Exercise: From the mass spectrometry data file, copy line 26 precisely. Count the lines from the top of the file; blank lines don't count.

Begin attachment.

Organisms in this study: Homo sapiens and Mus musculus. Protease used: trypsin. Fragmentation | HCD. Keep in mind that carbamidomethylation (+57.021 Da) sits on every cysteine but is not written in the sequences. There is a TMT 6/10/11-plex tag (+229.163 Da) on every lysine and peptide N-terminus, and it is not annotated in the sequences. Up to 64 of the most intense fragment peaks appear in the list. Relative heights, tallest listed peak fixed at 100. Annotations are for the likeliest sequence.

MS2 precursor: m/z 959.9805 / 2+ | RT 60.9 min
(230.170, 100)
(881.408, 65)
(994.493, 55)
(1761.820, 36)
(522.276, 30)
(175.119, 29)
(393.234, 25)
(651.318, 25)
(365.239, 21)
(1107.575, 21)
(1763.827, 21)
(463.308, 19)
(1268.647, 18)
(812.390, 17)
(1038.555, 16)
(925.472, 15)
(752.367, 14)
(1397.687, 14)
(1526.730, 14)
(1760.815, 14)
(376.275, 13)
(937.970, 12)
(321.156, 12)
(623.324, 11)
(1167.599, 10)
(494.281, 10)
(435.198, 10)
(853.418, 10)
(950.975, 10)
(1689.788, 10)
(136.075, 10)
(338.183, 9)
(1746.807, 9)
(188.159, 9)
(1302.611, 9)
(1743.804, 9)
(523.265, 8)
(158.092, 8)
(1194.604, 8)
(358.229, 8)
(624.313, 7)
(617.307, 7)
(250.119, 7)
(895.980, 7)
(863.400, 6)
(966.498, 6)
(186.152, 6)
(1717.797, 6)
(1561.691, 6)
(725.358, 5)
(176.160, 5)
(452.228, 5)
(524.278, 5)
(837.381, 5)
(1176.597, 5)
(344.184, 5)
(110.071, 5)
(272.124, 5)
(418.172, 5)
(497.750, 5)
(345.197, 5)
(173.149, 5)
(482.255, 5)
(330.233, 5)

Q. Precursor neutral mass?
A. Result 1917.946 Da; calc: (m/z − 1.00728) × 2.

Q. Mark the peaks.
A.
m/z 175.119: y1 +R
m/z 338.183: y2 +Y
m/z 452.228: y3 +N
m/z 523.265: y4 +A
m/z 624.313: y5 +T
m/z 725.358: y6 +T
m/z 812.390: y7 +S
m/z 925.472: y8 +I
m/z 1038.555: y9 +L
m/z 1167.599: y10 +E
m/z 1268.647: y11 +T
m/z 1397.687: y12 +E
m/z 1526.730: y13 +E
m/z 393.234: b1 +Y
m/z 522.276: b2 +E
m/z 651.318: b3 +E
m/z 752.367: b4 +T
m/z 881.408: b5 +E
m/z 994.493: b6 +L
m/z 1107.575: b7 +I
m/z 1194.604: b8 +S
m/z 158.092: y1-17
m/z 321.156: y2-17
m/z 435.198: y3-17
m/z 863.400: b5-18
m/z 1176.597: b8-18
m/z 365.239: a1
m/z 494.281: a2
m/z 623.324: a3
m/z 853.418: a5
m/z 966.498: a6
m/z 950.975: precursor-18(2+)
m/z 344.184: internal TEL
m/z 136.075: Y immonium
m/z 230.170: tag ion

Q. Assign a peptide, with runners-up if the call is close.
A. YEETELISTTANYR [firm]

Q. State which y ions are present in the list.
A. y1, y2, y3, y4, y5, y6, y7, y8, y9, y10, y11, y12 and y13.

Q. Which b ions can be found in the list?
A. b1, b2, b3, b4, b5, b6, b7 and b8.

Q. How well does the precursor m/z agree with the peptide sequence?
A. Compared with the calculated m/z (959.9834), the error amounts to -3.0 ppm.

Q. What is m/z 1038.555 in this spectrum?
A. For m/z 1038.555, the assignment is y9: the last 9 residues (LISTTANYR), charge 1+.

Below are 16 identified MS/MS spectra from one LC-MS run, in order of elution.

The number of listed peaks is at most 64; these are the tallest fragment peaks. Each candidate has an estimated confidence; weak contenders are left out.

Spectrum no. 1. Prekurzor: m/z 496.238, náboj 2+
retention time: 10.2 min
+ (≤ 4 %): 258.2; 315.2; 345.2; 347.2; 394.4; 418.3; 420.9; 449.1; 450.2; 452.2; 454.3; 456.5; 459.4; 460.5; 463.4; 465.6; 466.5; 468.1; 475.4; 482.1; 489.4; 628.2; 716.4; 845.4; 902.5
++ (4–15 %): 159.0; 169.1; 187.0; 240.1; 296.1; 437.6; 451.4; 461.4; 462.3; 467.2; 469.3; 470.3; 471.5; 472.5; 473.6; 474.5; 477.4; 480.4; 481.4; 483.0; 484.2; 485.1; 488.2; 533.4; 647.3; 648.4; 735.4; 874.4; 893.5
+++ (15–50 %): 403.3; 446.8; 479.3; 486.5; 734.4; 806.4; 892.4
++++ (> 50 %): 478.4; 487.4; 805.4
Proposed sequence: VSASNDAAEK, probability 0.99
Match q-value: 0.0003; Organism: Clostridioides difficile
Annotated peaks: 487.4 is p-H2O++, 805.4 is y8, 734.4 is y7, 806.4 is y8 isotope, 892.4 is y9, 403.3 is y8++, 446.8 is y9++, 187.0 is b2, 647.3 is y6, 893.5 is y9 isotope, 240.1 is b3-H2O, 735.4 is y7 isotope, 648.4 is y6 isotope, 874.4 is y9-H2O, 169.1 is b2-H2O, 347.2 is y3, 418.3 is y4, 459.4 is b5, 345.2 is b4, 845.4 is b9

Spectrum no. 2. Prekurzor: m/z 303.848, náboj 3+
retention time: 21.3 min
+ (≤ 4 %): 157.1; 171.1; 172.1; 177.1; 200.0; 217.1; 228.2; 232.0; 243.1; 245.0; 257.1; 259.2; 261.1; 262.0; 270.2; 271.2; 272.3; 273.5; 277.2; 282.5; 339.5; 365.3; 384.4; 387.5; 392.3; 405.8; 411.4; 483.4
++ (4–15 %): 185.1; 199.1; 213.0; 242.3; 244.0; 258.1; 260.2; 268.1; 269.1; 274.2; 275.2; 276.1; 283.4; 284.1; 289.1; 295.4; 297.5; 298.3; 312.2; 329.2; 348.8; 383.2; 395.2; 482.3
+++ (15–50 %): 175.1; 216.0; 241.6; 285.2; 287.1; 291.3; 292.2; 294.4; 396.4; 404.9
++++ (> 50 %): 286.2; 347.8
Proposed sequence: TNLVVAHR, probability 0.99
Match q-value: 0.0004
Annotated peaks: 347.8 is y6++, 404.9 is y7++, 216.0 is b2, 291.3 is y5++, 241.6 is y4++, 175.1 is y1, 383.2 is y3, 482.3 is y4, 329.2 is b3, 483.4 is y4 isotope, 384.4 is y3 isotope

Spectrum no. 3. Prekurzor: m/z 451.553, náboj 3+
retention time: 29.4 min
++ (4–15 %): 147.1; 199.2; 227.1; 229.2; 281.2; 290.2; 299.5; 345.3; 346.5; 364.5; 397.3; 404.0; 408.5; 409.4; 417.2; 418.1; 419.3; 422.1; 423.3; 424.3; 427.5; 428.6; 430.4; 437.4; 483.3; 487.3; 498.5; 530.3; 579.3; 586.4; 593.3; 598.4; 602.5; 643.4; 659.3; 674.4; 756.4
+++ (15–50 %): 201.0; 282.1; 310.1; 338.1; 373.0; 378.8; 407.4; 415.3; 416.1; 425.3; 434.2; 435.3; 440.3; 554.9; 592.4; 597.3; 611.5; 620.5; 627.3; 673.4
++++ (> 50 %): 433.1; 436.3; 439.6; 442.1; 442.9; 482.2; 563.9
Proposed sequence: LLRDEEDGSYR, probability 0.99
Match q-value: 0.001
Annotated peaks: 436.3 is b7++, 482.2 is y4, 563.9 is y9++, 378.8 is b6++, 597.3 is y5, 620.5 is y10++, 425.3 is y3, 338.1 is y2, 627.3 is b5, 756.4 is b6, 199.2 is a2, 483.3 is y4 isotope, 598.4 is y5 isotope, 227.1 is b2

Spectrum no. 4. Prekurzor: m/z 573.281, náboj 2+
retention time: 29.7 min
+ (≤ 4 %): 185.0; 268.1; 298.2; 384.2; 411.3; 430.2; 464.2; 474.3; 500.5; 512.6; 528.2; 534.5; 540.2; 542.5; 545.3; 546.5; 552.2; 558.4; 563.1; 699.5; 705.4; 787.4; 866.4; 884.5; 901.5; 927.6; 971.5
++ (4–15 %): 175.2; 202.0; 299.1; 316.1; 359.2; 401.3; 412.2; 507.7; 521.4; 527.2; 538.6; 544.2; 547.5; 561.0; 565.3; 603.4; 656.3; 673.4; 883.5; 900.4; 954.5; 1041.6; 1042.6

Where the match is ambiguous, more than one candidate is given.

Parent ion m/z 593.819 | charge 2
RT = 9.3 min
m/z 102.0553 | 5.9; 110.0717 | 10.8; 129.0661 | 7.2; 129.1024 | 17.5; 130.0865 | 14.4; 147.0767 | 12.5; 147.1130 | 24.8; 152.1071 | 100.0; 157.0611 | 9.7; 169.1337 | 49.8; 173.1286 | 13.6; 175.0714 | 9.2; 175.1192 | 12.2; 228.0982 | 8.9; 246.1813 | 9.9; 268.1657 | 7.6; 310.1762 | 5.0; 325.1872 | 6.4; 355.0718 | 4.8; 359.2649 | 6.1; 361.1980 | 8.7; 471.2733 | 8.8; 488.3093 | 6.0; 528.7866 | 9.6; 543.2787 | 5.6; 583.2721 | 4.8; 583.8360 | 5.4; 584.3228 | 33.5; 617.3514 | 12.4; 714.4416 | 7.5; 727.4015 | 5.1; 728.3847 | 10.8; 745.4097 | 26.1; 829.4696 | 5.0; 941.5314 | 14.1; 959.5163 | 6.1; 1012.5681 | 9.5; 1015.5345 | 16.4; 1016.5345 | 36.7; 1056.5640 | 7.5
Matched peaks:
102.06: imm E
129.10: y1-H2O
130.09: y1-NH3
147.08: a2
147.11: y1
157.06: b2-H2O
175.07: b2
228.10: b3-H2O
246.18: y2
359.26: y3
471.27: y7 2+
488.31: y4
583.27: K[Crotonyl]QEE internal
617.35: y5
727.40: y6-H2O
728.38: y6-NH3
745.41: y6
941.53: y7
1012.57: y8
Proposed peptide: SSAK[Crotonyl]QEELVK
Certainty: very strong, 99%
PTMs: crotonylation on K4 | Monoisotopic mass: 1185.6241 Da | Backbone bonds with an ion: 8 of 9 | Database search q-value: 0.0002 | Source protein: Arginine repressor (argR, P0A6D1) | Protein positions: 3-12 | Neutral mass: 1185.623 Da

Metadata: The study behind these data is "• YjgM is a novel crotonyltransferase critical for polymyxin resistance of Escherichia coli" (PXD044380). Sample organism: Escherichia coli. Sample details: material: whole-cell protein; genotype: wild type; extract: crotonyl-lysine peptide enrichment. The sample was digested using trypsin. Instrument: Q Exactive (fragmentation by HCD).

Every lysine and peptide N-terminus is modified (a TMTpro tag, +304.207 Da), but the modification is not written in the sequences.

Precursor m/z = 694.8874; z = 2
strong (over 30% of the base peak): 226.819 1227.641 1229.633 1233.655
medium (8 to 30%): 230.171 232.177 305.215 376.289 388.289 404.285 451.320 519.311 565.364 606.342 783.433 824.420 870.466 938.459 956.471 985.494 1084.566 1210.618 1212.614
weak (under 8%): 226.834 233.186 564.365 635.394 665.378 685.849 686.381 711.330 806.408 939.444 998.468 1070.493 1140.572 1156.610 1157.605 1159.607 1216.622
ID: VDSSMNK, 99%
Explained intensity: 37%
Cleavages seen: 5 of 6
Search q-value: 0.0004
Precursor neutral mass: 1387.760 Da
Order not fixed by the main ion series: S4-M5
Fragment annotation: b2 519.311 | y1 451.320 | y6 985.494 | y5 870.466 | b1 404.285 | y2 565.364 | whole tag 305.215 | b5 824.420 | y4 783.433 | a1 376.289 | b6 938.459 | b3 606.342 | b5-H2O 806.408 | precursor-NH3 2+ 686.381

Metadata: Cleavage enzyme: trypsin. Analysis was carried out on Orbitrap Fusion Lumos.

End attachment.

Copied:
(623.324, 11)